I read Jen Hatmaker’s post on the trouble with including Santa in the celebration, the problem with commercialism, and the guilt we ought to feel about purchasing goods produced by slave labor.
When I finished reading, I continued on to read the comments, of which there were many. Most of them were cheering Jen on with cries of, “Exactly! This is why my family celebrates this way (or doesn’t celebrate at all).”
I was left wondering if I was celebrating Christmas the right way.
I mean, I can’t really disagree with most of what Jen said and I’m one of the most guilt-prone people I know. But something kept me from wanting to beat myself up one more time.
I was confused by my confusion. Why wasn’t I reacting to this message the way I ordinarily do?
I took the matter to the Expert on all things Christmas and was surprised by what He said.
I expected to hear that although I celebrate well in some respects–like giving gifts similar to those the Wise Men gave–I was really messing things up. I figured He’d give me what for on the Santa stuff especially–lying to my children! How could I?
Then I was sure He would take me to task on how excited I get about buying gifts for people. He would remind me of the giddy anticipation I have of Black Friday and how it pales in comparison to my anticipation of Good Friday. He would be right.
But that isn’t what He said. He said, “Melanie…
Christmas isn’t about what you do.
Christmas isn’t about what I do? But that’s all I hear about these days–what people DO for Christmas. Facebook, Pinterest, even the news is all about what we do for Christmas. There are all kinds of ideas for gifts, decorating, and food. There are even lots of ideas about how to focus on the Reason for the Season.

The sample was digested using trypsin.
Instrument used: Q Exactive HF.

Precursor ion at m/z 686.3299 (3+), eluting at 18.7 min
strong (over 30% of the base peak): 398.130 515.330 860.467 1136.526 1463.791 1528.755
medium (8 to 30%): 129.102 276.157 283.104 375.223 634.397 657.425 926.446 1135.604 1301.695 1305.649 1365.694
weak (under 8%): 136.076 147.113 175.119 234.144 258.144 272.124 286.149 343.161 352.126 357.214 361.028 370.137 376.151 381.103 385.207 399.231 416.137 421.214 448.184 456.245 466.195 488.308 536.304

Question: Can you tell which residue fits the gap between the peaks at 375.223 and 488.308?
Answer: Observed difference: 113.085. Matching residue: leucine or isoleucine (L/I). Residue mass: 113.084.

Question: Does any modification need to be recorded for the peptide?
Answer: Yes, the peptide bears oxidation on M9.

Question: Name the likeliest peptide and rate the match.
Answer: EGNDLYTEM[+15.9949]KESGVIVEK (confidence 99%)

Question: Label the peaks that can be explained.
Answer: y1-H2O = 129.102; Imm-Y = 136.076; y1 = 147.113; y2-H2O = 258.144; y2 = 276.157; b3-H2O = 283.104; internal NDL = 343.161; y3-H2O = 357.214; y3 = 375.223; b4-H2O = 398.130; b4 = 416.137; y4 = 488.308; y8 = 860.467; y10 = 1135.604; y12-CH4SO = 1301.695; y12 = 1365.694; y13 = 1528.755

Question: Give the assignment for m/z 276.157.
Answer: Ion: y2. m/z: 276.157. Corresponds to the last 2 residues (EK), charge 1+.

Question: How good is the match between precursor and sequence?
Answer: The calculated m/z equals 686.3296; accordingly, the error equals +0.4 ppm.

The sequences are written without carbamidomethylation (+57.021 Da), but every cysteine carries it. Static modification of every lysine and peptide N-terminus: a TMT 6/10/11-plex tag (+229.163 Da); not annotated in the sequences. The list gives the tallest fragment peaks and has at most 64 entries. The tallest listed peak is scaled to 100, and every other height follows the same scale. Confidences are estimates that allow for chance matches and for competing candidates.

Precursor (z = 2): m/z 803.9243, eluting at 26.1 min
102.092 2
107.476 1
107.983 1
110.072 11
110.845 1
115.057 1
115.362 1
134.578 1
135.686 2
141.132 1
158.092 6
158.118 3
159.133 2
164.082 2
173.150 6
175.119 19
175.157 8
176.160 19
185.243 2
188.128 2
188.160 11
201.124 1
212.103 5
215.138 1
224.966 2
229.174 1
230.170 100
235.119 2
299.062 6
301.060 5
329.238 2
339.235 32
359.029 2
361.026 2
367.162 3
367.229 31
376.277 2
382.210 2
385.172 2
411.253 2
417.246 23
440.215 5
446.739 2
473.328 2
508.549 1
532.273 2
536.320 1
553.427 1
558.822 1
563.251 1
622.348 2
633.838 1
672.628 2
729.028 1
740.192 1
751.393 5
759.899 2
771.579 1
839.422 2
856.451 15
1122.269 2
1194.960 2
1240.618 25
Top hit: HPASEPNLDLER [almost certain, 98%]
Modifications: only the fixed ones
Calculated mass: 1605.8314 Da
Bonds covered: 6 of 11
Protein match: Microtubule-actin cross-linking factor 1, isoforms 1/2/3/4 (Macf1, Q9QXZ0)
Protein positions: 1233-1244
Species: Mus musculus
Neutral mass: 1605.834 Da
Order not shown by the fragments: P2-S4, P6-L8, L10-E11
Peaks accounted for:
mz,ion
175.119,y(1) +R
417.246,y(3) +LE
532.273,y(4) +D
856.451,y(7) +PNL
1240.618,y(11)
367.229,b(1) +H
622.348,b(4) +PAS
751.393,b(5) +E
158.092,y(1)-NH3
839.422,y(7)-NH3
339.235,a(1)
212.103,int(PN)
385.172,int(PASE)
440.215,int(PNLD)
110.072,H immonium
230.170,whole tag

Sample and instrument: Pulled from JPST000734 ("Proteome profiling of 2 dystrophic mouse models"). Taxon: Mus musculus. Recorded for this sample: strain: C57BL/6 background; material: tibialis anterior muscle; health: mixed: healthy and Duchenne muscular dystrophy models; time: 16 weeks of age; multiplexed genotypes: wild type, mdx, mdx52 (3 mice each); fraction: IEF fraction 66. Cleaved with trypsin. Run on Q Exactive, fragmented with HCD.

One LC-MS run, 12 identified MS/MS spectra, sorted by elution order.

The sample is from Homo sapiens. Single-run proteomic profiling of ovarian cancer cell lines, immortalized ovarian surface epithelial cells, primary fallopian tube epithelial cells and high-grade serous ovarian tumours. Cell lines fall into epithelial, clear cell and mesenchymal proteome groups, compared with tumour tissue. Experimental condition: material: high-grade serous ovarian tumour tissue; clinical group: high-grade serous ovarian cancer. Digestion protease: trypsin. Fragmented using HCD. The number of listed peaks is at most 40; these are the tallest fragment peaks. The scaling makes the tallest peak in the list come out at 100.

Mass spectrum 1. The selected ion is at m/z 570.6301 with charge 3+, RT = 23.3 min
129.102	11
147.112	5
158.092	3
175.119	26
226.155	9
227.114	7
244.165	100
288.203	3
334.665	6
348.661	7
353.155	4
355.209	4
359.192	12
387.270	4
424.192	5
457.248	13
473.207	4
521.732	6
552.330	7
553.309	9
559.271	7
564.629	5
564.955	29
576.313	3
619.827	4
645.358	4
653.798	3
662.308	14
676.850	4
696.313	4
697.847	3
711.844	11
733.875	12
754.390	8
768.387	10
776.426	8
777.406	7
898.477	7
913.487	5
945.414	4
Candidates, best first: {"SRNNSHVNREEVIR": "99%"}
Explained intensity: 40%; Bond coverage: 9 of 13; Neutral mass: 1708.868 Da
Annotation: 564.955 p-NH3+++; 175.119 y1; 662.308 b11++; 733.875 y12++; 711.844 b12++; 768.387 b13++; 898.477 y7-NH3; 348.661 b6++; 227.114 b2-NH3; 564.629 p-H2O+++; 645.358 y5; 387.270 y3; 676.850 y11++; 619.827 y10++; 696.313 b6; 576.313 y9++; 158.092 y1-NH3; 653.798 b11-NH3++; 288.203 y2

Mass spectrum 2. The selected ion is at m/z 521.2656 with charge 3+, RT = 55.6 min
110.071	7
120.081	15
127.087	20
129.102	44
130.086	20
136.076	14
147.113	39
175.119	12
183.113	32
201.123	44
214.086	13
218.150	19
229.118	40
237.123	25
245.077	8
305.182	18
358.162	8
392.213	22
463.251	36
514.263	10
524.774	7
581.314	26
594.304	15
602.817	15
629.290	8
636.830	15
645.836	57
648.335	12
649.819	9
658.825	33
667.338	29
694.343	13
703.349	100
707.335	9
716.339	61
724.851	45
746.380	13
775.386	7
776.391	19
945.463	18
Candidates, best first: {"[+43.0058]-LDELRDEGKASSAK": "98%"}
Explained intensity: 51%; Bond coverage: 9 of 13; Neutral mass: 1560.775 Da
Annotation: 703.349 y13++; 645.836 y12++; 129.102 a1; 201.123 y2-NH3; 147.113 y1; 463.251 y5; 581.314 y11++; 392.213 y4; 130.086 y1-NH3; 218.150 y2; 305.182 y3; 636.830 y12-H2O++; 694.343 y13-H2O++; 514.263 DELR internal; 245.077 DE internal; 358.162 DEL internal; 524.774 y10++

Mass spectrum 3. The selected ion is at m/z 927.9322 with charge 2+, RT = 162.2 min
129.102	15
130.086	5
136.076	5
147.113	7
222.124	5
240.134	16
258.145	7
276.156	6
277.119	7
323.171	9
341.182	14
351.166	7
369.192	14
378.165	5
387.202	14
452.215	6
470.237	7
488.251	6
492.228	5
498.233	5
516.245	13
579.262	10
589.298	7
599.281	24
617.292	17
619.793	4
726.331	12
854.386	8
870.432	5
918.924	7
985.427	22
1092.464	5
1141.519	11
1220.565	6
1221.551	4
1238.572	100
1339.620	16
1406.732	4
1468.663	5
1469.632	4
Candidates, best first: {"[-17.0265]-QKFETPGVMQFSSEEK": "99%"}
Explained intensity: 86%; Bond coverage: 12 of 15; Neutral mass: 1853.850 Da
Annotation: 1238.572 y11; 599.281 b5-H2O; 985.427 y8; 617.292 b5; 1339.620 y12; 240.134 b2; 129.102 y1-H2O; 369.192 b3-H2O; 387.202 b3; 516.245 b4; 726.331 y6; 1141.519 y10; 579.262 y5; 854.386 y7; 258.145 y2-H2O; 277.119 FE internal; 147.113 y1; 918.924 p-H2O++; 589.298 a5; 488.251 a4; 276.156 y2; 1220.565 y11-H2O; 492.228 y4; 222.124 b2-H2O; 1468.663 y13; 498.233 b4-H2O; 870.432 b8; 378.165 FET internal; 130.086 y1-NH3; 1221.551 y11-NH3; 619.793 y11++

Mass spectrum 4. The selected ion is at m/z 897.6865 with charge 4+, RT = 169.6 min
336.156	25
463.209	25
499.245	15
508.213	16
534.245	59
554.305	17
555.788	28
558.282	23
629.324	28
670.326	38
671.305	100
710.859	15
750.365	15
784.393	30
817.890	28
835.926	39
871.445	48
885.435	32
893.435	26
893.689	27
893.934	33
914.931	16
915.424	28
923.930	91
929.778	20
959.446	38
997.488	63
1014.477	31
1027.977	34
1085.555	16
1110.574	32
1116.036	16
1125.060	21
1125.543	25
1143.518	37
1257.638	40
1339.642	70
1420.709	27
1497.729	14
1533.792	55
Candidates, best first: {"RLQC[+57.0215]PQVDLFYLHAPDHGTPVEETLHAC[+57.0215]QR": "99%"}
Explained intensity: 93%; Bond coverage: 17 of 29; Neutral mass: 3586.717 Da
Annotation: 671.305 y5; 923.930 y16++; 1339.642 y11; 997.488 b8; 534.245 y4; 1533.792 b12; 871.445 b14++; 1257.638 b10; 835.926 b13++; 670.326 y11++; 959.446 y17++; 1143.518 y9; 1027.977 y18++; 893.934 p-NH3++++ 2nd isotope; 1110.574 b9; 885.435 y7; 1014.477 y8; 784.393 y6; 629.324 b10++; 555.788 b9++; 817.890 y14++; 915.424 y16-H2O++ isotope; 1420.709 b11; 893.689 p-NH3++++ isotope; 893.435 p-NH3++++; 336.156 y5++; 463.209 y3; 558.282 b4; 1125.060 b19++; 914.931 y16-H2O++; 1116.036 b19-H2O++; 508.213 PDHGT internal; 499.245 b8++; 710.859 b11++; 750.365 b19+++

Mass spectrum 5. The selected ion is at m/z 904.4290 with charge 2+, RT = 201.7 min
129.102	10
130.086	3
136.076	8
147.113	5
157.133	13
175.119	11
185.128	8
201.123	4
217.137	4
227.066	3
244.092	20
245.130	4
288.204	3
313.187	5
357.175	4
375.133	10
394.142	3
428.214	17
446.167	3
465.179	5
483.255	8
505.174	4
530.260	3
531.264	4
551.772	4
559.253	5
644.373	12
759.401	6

While I was still trying to make sense of what He’d said, He explained:
Christmas is about what I did.
The grammarian in me recognized immediately His use of the past tense. Christmas is about what God had already done. He sent His Son, Jesus, to be born to a most humble couple in the most humble of circumstances.
What God had done changed my life. That’s the past perfect tense. What God did for you and me in the past, He did perfectly in Jesus. But I still wondered if I was celebrating Him in the right way. His answer surprised me again.
I sent Jesus to answer that question.
He sent Jesus to tell me whether I was celebrating Christmas the right way? To tell me about Santa and slave labor? Then I understood.
The answer to the question is a resounding “no.” I’m not celebrating Christmas the right way. What’s more, I’m not living the right way. But if I were capable of living right, I wouldn’t need a Savior. Doh.
I was seized by a joy that I haven’t experienced at Christmas in years. Christmas isn’t about what I do. It’s about what God did!
The most glorious truth about the birth of our Savior is that I can’t mess it up. Christmas is here whether Santa steals the spotlight or some Grinch steals our goodies.
Christmas is here whether the whole world trades “Merry Christmas!” for “Happy Holidays!” It’s here even if Black Friday begins the day after Halloween. It’s here no matter what you and I do.
We’re not celebrating Christmas the right way, friend. But Jesus came for that very purpose.
For God so loved the world, that He gave His only begotten Son that whoever believes in Him should not perish, but have eternal life. (John 3:16)
This post is part of the Inspired Holiday Hop. You may enjoy these participating posts: